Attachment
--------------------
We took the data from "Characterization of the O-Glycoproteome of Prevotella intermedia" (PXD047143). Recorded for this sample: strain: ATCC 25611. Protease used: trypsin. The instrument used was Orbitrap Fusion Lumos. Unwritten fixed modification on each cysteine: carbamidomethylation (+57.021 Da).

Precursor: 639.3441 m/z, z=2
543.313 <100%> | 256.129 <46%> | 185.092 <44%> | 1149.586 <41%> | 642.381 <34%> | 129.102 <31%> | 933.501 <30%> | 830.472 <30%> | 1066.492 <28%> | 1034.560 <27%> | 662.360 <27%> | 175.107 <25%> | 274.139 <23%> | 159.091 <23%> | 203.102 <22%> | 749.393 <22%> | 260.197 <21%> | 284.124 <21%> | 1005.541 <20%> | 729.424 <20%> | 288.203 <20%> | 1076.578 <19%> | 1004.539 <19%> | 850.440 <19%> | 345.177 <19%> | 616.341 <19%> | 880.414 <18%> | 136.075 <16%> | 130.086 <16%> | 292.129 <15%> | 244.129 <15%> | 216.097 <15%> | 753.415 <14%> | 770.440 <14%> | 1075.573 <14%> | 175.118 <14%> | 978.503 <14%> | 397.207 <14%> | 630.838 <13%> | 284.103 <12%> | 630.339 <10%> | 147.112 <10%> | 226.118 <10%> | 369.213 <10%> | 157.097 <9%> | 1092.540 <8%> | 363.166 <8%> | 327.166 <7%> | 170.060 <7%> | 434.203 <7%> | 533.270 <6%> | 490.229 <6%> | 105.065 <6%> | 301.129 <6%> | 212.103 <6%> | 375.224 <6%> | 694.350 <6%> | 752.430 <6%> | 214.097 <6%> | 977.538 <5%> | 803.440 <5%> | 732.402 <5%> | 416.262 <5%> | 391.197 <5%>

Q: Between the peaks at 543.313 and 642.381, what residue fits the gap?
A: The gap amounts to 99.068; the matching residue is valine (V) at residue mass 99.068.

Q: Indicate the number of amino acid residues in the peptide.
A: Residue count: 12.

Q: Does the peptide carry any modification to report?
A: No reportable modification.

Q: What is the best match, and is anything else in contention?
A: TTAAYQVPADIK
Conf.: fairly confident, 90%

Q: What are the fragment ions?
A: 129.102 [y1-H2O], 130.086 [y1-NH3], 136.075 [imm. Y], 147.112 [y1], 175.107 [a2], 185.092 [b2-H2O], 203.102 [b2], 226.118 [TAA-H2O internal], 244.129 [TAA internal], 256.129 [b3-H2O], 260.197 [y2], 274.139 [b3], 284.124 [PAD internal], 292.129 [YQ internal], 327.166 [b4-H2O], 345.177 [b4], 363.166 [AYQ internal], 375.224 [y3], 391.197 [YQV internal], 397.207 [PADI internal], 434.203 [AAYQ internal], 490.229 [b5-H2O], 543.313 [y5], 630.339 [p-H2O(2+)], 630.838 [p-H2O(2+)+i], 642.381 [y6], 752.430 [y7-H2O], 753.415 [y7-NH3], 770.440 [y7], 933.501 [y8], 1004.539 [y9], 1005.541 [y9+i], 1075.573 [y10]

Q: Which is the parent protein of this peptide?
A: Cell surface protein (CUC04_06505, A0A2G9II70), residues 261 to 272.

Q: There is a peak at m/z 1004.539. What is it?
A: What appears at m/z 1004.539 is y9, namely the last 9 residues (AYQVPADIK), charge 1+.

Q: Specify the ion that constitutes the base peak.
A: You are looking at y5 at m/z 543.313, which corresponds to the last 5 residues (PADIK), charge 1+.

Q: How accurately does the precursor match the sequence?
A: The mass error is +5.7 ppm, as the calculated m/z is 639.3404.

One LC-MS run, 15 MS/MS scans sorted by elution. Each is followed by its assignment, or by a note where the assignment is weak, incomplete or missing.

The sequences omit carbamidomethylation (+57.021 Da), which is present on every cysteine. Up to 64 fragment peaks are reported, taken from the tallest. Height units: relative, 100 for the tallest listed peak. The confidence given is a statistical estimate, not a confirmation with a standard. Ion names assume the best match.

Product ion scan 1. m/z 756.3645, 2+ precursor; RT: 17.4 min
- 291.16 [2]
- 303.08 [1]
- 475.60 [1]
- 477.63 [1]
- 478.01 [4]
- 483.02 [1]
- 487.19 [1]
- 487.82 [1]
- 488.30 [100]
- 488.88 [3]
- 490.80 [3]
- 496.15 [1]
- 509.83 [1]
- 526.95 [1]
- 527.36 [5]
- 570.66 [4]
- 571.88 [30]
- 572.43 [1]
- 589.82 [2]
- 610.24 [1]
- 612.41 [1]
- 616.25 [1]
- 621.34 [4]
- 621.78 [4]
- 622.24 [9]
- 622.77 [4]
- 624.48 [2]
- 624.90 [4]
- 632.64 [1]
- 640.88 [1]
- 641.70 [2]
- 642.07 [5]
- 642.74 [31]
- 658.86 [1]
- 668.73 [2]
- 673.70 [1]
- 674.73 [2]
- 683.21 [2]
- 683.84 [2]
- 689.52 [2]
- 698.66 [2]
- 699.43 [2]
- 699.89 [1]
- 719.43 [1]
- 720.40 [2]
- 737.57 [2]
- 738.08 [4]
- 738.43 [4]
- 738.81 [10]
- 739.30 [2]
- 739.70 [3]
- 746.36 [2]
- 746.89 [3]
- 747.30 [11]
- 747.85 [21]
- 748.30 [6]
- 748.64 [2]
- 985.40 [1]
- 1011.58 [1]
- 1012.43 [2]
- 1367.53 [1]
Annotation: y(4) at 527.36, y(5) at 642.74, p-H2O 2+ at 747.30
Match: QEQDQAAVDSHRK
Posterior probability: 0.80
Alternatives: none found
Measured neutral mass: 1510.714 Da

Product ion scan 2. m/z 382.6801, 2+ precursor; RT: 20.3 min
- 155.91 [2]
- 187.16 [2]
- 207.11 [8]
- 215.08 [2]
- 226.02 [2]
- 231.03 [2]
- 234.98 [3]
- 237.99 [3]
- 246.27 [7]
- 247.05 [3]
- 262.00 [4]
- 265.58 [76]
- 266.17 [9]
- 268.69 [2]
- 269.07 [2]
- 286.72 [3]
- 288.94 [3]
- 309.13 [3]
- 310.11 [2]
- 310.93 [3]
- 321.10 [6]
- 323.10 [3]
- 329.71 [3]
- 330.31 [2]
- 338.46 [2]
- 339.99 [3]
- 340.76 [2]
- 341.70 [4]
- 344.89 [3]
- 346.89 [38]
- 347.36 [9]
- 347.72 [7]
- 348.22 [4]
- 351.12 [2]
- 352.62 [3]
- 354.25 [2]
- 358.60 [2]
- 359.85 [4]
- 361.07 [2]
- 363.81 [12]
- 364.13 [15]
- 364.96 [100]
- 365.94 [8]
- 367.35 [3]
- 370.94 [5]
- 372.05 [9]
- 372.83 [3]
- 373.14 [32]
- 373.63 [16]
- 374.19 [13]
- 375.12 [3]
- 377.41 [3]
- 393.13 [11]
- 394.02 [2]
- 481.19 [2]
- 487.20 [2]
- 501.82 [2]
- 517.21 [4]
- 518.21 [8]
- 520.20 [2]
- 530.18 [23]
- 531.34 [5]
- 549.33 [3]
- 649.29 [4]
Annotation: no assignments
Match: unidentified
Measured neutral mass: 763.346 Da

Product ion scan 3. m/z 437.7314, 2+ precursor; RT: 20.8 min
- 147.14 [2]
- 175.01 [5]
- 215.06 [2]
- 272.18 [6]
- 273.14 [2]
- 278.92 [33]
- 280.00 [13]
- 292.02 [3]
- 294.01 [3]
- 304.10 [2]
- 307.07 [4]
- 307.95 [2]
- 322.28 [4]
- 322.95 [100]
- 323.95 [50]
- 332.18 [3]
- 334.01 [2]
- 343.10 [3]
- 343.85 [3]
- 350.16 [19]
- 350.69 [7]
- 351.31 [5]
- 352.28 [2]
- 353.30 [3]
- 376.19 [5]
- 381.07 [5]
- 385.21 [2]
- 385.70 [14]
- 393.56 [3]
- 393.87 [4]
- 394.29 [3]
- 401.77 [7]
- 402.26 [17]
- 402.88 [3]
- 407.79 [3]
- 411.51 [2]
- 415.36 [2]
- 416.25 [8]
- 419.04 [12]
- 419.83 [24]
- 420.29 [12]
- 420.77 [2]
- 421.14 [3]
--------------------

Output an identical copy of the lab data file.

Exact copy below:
We took the data from "Characterization of the O-Glycoproteome of Prevotella intermedia" (PXD047143). Recorded for this sample: strain: ATCC 25611. Protease used: trypsin. The instrument used was Orbitrap Fusion Lumos. Unwritten fixed modification on each cysteine: carbamidomethylation (+57.021 Da).

Precursor: 639.3441 m/z, z=2
543.313 <100%> | 256.129 <46%> | 185.092 <44%> | 1149.586 <41%> | 642.381 <34%> | 129.102 <31%> | 933.501 <30%> | 830.472 <30%> | 1066.492 <28%> | 1034.560 <27%> | 662.360 <27%> | 175.107 <25%> | 274.139 <23%> | 159.091 <23%> | 203.102 <22%> | 749.393 <22%> | 260.197 <21%> | 284.124 <21%> | 1005.541 <20%> | 729.424 <20%> | 288.203 <20%> | 1076.578 <19%> | 1004.539 <19%> | 850.440 <19%> | 345.177 <19%> | 616.341 <19%> | 880.414 <18%> | 136.075 <16%> | 130.086 <16%> | 292.129 <15%> | 244.129 <15%> | 216.097 <15%> | 753.415 <14%> | 770.440 <14%> | 1075.573 <14%> | 175.118 <14%> | 978.503 <14%> | 397.207 <14%> | 630.838 <13%> | 284.103 <12%> | 630.339 <10%> | 147.112 <10%> | 226.118 <10%> | 369.213 <10%> | 157.097 <9%> | 1092.540 <8%> | 363.166 <8%> | 327.166 <7%> | 170.060 <7%> | 434.203 <7%> | 533.270 <6%> | 490.229 <6%> | 105.065 <6%> | 301.129 <6%> | 212.103 <6%> | 375.224 <6%> | 694.350 <6%> | 752.430 <6%> | 214.097 <6%> | 977.538 <5%> | 803.440 <5%> | 732.402 <5%> | 416.262 <5%> | 391.197 <5%>

Q: Between the peaks at 543.313 and 642.381, what residue fits the gap?
A: The gap amounts to 99.068; the matching residue is valine (V) at residue mass 99.068.

Q: Indicate the number of amino acid residues in the peptide.
A: Residue count: 12.

Q: Does the peptide carry any modification to report?
A: No reportable modification.

Q: What is the best match, and is anything else in contention?
A: TTAAYQVPADIK
Conf.: fairly confident, 90%

Q: What are the fragment ions?
A: 129.102 [y1-H2O], 130.086 [y1-NH3], 136.075 [imm. Y], 147.112 [y1], 175.107 [a2], 185.092 [b2-H2O], 203.102 [b2], 226.118 [TAA-H2O internal], 244.129 [TAA internal], 256.129 [b3-H2O], 260.197 [y2], 274.139 [b3], 284.124 [PAD internal], 292.129 [YQ internal], 327.166 [b4-H2O], 345.177 [b4], 363.166 [AYQ internal], 375.224 [y3], 391.197 [YQV internal], 397.207 [PADI internal], 434.203 [AAYQ internal], 490.229 [b5-H2O], 543.313 [y5], 630.339 [p-H2O(2+)], 630.838 [p-H2O(2+)+i], 642.381 [y6], 752.430 [y7-H2O], 753.415 [y7-NH3], 770.440 [y7], 933.501 [y8], 1004.539 [y9], 1005.541 [y9+i], 1075.573 [y10]

Q: Which is the parent protein of this peptide?
A: Cell surface protein (CUC04_06505, A0A2G9II70), residues 261 to 272.

Q: There is a peak at m/z 1004.539. What is it?
A: What appears at m/z 1004.539 is y9, namely the last 9 residues (AYQVPADIK), charge 1+.

Q: Specify the ion that constitutes the base peak.
A: You are looking at y5 at m/z 543.313, which corresponds to the last 5 residues (PADIK), charge 1+.

Q: How accurately does the precursor match the sequence?
A: The mass error is +5.7 ppm, as the calculated m/z is 639.3404.

One LC-MS run, 15 MS/MS scans sorted by elution. Each is followed by its assignment, or by a note where the assignment is weak, incomplete or missing.

The sequences omit carbamidomethylation (+57.021 Da), which is present on every cysteine. Up to 64 fragment peaks are reported, taken from the tallest. Height units: relative, 100 for the tallest listed peak. The confidence given is a statistical estimate, not a confirmation with a standard. Ion names assume the best match.

Product ion scan 1. m/z 756.3645, 2+ precursor; RT: 17.4 min
- 291.16 [2]
- 303.08 [1]
- 475.60 [1]
- 477.63 [1]
- 478.01 [4]
- 483.02 [1]
- 487.19 [1]
- 487.82 [1]
- 488.30 [100]
- 488.88 [3]
- 490.80 [3]
- 496.15 [1]
- 509.83 [1]
- 526.95 [1]
- 527.36 [5]
- 570.66 [4]
- 571.88 [30]
- 572.43 [1]
- 589.82 [2]
- 610.24 [1]
- 612.41 [1]
- 616.25 [1]
- 621.34 [4]
- 621.78 [4]
- 622.24 [9]
- 622.77 [4]
- 624.48 [2]
- 624.90 [4]
- 632.64 [1]
- 640.88 [1]
- 641.70 [2]
- 642.07 [5]
- 642.74 [31]
- 658.86 [1]
- 668.73 [2]
- 673.70 [1]
- 674.73 [2]
- 683.21 [2]
- 683.84 [2]
- 689.52 [2]
- 698.66 [2]
- 699.43 [2]
- 699.89 [1]
- 719.43 [1]
- 720.40 [2]
- 737.57 [2]
- 738.08 [4]
- 738.43 [4]
- 738.81 [10]
- 739.30 [2]
- 739.70 [3]
- 746.36 [2]
- 746.89 [3]
- 747.30 [11]
- 747.85 [21]
- 748.30 [6]
- 748.64 [2]
- 985.40 [1]
- 1011.58 [1]
- 1012.43 [2]
- 1367.53 [1]
Annotation: y(4) at 527.36, y(5) at 642.74, p-H2O 2+ at 747.30
Match: QEQDQAAVDSHRK
Posterior probability: 0.80
Alternatives: none found
Measured neutral mass: 1510.714 Da

Product ion scan 2. m/z 382.6801, 2+ precursor; RT: 20.3 min
- 155.91 [2]
- 187.16 [2]
- 207.11 [8]
- 215.08 [2]
- 226.02 [2]
- 231.03 [2]
- 234.98 [3]
- 237.99 [3]
- 246.27 [7]
- 247.05 [3]
- 262.00 [4]
- 265.58 [76]
- 266.17 [9]
- 268.69 [2]
- 269.07 [2]
- 286.72 [3]
- 288.94 [3]
- 309.13 [3]
- 310.11 [2]
- 310.93 [3]
- 321.10 [6]
- 323.10 [3]
- 329.71 [3]
- 330.31 [2]
- 338.46 [2]
- 339.99 [3]
- 340.76 [2]
- 341.70 [4]
- 344.89 [3]
- 346.89 [38]
- 347.36 [9]
- 347.72 [7]
- 348.22 [4]
- 351.12 [2]
- 352.62 [3]
- 354.25 [2]
- 358.60 [2]
- 359.85 [4]
- 361.07 [2]
- 363.81 [12]
- 364.13 [15]
- 364.96 [100]
- 365.94 [8]
- 367.35 [3]
- 370.94 [5]
- 372.05 [9]
- 372.83 [3]
- 373.14 [32]
- 373.63 [16]
- 374.19 [13]
- 375.12 [3]
- 377.41 [3]
- 393.13 [11]
- 394.02 [2]
- 481.19 [2]
- 487.20 [2]
- 501.82 [2]
- 517.21 [4]
- 518.21 [8]
- 520.20 [2]
- 530.18 [23]
- 531.34 [5]
- 549.33 [3]
- 649.29 [4]
Annotation: no assignments
Match: unidentified
Measured neutral mass: 763.346 Da

Product ion scan 3. m/z 437.7314, 2+ precursor; RT: 20.8 min
- 147.14 [2]
- 175.01 [5]
- 215.06 [2]
- 272.18 [6]
- 273.14 [2]
- 278.92 [33]
- 280.00 [13]
- 292.02 [3]
- 294.01 [3]
- 304.10 [2]
- 307.07 [4]
- 307.95 [2]
- 322.28 [4]
- 322.95 [100]
- 323.95 [50]
- 332.18 [3]
- 334.01 [2]
- 343.10 [3]
- 343.85 [3]
- 350.16 [19]
- 350.69 [7]
- 351.31 [5]
- 352.28 [2]
- 353.30 [3]
- 376.19 [5]
- 381.07 [5]
- 385.21 [2]
- 385.70 [14]
- 393.56 [3]
- 393.87 [4]
- 394.29 [3]
- 401.77 [7]
- 402.26 [17]
- 402.88 [3]
- 407.79 [3]
- 411.51 [2]
- 415.36 [2]
- 416.25 [8]
- 419.04 [12]
- 419.83 [24]
- 420.29 [12]
- 420.77 [2]
- 421.14 [3]